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Thread: Quilting Mentors for kids (7 yr to 18)

  1. #1
    Member firehousequilts's Avatar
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    Quilting Mentors for kids (7 yr to 18)

    Are any of you in the process of mentoring kids so they look to quilt? We have great aspirations but don't really know what is required (if anything) and what the first steps there are before even announcing it. We are not interested in baby sitting, we want kids that want to learn quilting themselves. So of the first meetings would be able safety and the mentors themselves would do all the cutting and teaching the kids how to press seams.

    Any contributions you can make would help us tremendously.

    Thanks so much
    Dusty
    Last edited by QuiltnNan; 09-27-2012 at 09:01 AM. Reason: remove PII

  2. #2
    Super Member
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    I would suggest a simple pattern - 9 patch alternating with plain blocks - for them to start with. I would agree with the mentors doing the cutting for the entire group initially but then what about investing in some safety cutting gloves and letting at least the older ones cutting themselves. I would think if you kind of 'jumped in' to the quilt itself and teach the pressing and other intricacies along the way, it might hold the kid's interest a little more. If you hold their interest for a longer period, they are more apt to stay with it over a longer period of time. The LQS by me has summer 'quilt camps' for kids. They break it down into 2 groups by age - something like 7-12 yo in one camp and the 13-17 yo in another. Their attention spans are certainly different as well as comprehension levels.

    Good luck with the project. Sounds like it could be lots of fun.

  3. #3
    Super Member Daylesewblessed's Avatar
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    This summer I acted as the "neighborhood fair coach" for some girls, and it was a lot of fun. We didn't get as far as quilting, but the 9 year old did some machine sewing, and younger ones did hand sewing. Everyone did crafts.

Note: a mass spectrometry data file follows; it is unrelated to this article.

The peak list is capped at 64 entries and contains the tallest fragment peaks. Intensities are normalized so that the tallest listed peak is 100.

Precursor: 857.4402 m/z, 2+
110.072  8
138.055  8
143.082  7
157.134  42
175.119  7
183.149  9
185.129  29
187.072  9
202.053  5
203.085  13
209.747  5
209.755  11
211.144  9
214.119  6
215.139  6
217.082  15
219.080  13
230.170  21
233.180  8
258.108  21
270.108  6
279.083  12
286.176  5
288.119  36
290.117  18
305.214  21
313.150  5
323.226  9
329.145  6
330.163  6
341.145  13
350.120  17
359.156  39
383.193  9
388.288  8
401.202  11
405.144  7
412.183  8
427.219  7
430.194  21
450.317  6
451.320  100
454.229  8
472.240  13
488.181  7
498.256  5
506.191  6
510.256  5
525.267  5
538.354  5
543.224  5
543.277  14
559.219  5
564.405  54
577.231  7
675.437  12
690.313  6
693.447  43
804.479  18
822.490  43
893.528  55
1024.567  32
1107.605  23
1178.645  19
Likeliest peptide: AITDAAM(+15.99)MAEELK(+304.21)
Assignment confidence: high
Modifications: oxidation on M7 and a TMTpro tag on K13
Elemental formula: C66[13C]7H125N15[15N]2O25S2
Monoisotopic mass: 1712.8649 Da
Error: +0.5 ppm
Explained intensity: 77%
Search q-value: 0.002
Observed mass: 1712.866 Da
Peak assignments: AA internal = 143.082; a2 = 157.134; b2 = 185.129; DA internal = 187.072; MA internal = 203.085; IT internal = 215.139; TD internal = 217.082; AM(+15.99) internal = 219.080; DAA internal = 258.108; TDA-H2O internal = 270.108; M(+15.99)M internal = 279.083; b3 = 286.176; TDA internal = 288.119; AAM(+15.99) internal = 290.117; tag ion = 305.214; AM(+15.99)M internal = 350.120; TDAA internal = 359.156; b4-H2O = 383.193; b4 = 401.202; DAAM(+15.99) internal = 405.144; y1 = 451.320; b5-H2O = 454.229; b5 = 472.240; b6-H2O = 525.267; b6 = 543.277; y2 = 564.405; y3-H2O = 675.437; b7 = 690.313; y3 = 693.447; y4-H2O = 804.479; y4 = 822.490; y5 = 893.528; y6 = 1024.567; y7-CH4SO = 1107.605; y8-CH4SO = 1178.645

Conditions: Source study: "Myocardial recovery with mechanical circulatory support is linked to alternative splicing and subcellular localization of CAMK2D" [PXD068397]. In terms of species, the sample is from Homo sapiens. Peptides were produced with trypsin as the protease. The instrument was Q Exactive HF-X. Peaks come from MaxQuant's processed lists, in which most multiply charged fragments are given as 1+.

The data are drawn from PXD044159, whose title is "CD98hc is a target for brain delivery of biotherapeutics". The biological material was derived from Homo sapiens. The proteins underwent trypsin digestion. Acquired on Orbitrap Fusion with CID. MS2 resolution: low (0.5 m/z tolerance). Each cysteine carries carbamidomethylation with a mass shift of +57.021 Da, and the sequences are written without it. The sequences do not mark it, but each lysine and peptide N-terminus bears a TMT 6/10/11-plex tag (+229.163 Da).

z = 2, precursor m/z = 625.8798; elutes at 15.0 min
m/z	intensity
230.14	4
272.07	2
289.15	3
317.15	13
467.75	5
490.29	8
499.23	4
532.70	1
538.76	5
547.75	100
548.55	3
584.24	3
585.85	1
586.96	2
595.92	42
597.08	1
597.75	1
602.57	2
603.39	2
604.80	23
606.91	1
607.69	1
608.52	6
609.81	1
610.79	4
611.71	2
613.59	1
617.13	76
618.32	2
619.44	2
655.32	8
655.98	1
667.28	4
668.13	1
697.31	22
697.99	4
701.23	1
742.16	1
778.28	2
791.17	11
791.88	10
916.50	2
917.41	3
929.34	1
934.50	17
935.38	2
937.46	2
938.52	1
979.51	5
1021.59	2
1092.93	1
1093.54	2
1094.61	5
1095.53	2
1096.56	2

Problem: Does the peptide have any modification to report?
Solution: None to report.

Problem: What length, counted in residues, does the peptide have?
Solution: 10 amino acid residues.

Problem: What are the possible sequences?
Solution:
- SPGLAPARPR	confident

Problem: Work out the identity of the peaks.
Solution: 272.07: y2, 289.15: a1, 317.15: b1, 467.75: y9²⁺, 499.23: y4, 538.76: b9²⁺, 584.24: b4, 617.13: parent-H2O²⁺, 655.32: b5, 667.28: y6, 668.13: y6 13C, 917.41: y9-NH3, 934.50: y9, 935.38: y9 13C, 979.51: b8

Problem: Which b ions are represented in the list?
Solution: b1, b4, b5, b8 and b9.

What I gained from the experience is that children are individuals with varying abilities and aptitudes. They respond to different approaches and need varying levels of supervision.

    As far as hand sewing goes, using a quick practice project on plastic canvas (which looks more like needlepoint) worked great for children who had never held a needle in their hands before.

    Best wishes with your endeavor. Time spent working with a child is very rewarding.

    Dayle

  4. #4
    Super Member PaperPrincess's Avatar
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    Some of them may not have ever used a sewing machine, so maybe making a non-pieced pillowcase first might be a good intro project to sewing a straight seam.
    My Great nieces were also influenced by the actual fabrics/colors. I had some precut stuff but if they didn't like the colors or prints, they were less engaged. The precuts are a good idea, but maybe make up some 'kits' of different colors and let them choose. Make sure you have more kits than kids so they all feel like they had a choice. MAybe draw numbers for the selection order. Or instead of kits, have precut squares of different prints and a single neutral. Each sewer could pick "X" number of printed squares + the neutral.
    The 9 patch idea is a good one, but I would skip the alternating solid squares. Even though this would get their quilts done much faster, if you precut the large squares, their seams will need to be correct for the large squares to fit.
    I would also think about the ratio of instructors to students. For the little ones or non sewers you are looking at a one-to-one.
    "I do not understand how anyone can live without one small place of enchantment to turn to."
    Marjorie Kinnan Rawlings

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